Cable has been a big loser today. It is currently below 1.53, after a much weaker than expected PMI reading for May. It fell to its lowest level in 3 years, and the components of the report were also weak. This suggests that it is not just a long bank holiday to celebrate the Queen's Jubilee that is getting in the way of UK growth, weak orders from the US, Asia and Europe are also weighing heavily on the UK's growth prospects. The new orders sub-index fell to 42.00, which was the lowest level since the bottom of the recession in 2009. This does not bode well for UK growth in Q2. This is a very deflationary report, supports more QE and is sterling negative. Although cable looks very oversold on a technical basis, fundamental and economic factors seem to be dominating at the moment. Below 1.5290, there isn't much short term support until 1.5200. The pound seems to be following the euro. Back in 2010, while the euro fell to below 1.20, cable fell to below 1.45, so there could be more downside to come.
Are payrolls the FOMC clincher?
So can payrolls change things this afternoon? The market expects a reading of 150k, but the last two employment indicators including the ADP report and initial jobless claims were disappointing, so could it be third time unlucky? A weak number could dent sentiment even more in the short term, especially if we also get a weak ISM manufacturing number later. Although the US seems to be holding up better than China and Europe, signs that it is slowing could cause another bout of market jitters and selling in risky assets. But a weak number would also put the onus on the Fed to pump more stimuli into the economy, which is long-term positive for risky assets. Thus today's number is loaded with significance as it could determine Fed policy this summer. A number roughly in line with expectations (and fairly lacklustre) is unlikely to halt the wave of selling as the market would most likely go back to concentrating on Europe's dismal situation.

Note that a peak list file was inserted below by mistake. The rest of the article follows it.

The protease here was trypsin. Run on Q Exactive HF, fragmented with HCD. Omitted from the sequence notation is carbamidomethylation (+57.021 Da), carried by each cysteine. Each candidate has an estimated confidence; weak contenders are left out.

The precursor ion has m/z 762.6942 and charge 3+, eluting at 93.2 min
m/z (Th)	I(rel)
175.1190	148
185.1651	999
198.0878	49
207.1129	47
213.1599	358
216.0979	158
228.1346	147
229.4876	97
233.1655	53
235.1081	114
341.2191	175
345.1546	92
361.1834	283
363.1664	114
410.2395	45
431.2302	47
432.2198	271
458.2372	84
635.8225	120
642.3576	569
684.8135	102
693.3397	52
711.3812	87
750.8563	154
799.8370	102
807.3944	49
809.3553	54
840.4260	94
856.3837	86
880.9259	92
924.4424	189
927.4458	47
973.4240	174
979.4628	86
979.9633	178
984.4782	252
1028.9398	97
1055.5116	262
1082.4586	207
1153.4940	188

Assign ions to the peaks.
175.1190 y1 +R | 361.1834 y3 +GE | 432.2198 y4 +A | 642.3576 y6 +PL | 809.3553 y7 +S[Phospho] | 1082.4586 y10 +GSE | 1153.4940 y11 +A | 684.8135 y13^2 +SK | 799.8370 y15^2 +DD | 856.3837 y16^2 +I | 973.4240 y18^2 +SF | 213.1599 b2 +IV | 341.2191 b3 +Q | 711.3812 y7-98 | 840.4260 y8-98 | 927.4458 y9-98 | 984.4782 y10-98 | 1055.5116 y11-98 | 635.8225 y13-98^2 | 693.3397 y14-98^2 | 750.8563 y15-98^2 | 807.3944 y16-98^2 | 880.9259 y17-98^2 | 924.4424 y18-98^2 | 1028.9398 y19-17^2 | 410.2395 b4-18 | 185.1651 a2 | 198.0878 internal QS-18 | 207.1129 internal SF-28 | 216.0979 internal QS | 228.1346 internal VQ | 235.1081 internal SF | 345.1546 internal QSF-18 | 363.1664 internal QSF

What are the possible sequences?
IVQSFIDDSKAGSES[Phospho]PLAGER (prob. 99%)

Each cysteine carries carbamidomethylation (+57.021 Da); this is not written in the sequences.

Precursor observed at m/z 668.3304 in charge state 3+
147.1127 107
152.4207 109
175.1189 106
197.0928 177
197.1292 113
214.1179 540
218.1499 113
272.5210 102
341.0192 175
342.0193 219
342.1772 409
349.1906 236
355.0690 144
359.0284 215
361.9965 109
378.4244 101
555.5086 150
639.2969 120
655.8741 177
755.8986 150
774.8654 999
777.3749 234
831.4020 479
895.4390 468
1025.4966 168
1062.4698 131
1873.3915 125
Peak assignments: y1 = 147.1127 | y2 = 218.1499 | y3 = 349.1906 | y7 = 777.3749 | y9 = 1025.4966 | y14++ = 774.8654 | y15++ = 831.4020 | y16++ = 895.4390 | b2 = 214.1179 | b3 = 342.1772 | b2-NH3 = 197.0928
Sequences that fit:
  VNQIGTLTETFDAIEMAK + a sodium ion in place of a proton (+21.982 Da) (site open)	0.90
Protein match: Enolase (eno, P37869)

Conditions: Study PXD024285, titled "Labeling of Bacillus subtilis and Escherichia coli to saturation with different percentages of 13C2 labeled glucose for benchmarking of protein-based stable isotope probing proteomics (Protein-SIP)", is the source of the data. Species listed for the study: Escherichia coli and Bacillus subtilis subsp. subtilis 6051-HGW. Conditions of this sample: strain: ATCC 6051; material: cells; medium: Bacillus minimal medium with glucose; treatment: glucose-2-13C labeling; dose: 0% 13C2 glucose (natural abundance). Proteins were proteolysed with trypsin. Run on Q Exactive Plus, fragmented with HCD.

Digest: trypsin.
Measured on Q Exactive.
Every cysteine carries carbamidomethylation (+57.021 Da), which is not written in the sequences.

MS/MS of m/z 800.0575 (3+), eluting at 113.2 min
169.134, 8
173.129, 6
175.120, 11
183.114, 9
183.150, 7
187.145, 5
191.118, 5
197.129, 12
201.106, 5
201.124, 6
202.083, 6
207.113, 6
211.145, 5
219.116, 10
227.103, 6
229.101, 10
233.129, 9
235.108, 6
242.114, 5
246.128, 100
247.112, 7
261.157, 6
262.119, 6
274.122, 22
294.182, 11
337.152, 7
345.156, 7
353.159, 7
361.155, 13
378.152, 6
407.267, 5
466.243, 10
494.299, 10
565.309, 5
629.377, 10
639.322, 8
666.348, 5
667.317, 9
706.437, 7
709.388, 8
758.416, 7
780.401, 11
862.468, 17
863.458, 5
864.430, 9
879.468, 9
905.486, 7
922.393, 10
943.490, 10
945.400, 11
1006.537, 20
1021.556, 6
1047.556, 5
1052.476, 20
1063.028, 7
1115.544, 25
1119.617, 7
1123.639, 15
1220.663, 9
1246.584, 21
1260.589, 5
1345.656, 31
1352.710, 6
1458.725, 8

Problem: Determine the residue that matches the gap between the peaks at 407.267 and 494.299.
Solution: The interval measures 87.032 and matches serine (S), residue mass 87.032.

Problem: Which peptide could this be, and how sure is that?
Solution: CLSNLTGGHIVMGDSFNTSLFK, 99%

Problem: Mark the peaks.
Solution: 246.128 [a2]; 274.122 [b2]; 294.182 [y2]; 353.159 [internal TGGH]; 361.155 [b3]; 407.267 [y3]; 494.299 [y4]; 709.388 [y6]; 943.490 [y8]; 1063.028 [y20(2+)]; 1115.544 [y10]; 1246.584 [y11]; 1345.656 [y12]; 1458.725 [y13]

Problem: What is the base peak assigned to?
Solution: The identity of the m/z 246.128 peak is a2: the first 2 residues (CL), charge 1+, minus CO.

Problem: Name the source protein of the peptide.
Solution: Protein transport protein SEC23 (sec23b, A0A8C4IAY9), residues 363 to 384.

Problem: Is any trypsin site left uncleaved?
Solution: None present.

We could be in the middle of a structural change in FX markets, with the pound and euro vulnerable to further selling. From 2001-2008 the dollar was under intense selling pressure as the euro and pound rallied. Could this be turning around? Europe needs a weaker currency to stay together and the UK is also in bad fiscal shape with the prospect of more QE on the cards that could keep rates in the UK low for even longer than the BOE currently expects (approx. 2014). Likewise, deflation is now a major risk for the weakest European states, which gives the ECB plenty of room to loosen policy for the long-term and cut rates below 1% to fresh euro-era lows. Thus, if the Fed hold's off from QE3 the dollar could benefit from its yield differential.
But for retail traders the shorter term is more important. I mentioned that GBPUSD is looking extremely weak. But in EURUSD the target is still 1.2150, which we could get to next week if we see similar risk aversion. The daily close below 97.05 in EURJPY yesterday is a very bearish development. Below 96.20 opens the way to 95.60 support. 97.10 is key resistance and a major pivot level.
NZDUSD is also testing a major level that you can see on a weekly chart going back to 2009 - when the Kiwi started to recover post the financial crisis. It is currently below 0.75, below here could see the kiwi drop towards 0.7160- the 200- week sma in the medium term. This is an important move that has ramifications for other asset classes. The kiwi is a risky assets and a carry asset. In an environment where safe haven bond yields are hitting record lows and there is not much yield around, the fact the market is selling off high yielding assets like the kiwi tells you much about market sentiment and fear levels, which could take a long time to heal.
Kathleen Brooks| Research Director UK EMEA | FOREX.com